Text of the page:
Oops! Sorry!!

This site doesn't support Internet Explorer. Please use a modern browser like Chrome, Firefox or Edge.

An Introduction to Woodworking Plans and Designs

Woodworking Plans

If you have been looking for a great new hobby to make your weekends (or weekdays) more exciting (and productive), you may want to try one of the most satisfying DIY projects ever: woodworking! Woodworking is essentially just creating great things from scratch.

The idea behind DIY woodworking is quite simple: most pieces of furniture are too expensive if you buy them from stores.

If you are willing to spend a few hours producing something from raw materials like MDF sheets and pine boards, you won’t have to pay hundreds of dollars for new cabinets, tables, chairs, etc.

You might be surprised as to how inexpensive it is to put together a large piece of furniture. For example, did you know that you can make a brand new queen sized bed for just $100 or less?

Wood is relatively inexpensive; the price goes up when you want something that has been crafted with wood. Amazingly, you can put together durable, and stylish, furniture yourself with the use of woodworking plans

Woodworking plans are created by woodworking enthusiasts and designers with one thing in mind: to teach people how to replicate a woodworking project.

The first thing that you should look for in woodworking plan is the list of materials. A good woodworking plan should contain two sub-lists.

The first sub-list gives you an idea how much wood is needed to create the item being described in the plan. The second sub-list, on the other hand, will tell you the tools that you need.

This is extremely important, because it is in this part of the woodworking plan where the designer will share with the reader what kind of saws and adhesives to use.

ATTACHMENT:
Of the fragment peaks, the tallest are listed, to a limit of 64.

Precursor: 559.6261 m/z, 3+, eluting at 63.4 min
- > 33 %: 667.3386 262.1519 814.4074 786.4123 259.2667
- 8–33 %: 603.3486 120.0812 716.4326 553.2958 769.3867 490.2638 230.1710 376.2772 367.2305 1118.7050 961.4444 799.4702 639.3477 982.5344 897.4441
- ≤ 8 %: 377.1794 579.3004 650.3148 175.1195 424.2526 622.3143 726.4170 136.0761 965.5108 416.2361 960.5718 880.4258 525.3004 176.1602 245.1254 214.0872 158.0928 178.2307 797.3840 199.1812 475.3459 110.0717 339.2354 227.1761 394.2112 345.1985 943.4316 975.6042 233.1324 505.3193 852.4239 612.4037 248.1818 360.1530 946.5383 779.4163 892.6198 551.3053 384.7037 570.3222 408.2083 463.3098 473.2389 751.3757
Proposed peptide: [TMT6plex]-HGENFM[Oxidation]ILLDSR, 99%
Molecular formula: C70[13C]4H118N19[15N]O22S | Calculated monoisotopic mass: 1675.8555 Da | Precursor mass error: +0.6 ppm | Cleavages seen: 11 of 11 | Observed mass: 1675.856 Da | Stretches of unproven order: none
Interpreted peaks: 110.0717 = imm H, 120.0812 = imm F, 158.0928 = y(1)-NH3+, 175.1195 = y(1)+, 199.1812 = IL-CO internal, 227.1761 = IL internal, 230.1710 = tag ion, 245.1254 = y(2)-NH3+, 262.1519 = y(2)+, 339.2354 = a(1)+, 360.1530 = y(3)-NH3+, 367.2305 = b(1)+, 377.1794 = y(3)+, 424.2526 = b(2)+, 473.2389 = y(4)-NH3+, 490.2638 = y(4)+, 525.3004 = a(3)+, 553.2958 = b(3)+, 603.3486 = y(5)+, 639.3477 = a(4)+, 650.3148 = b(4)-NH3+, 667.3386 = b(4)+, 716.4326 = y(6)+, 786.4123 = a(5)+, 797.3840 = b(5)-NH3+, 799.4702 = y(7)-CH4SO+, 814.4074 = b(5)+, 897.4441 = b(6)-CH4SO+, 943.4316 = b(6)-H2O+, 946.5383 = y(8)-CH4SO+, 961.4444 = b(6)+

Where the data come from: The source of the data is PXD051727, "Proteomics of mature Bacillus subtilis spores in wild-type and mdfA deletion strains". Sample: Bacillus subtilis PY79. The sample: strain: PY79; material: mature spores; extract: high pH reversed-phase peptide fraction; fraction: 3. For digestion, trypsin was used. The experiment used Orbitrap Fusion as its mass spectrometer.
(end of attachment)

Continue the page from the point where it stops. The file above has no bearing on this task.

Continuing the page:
Yes, woodworking requires the use of adhesives! While it is true that wooden pieces can be joined by nails, screws, and small hinges, adhesives (wood glue, specifically) are used to seal small cracks in the resulting framework.

Some woodworking plans come with 3-D drawings (let’s face it: some woodworking enthusiasts are very tech savvy!). 3-D drawings are nice, but they are not extremely necessary for the success of a woodworking project.

It is actually more important to pay attention to the written instructions than to look at the images, because 3-D drawings are rarely perfect, and it is actually more difficult to follow a woodworking plan without having some text to refer to.

Pay attention to the exact measurements needed, and be sure to note any special instructions (such as adding adhesives or spackle).

Also, it is a good idea to check the original source of the woodworking plan before starting a project, to make sure that there aren’t any updates or changes.

Sometimes, woodworking enthusiasts update old designs to streamline production time, reduce overall project costs, and so on.

If the woodworking plan that you have is in digital form, it is highly recommended that you print out the plan so you can look at it when you are actually working on the project.

I have nothing against tablets or laptops, but if you have to bring expensive equipment into your workshop while you are working, that may not be the most efficient (or safest) option.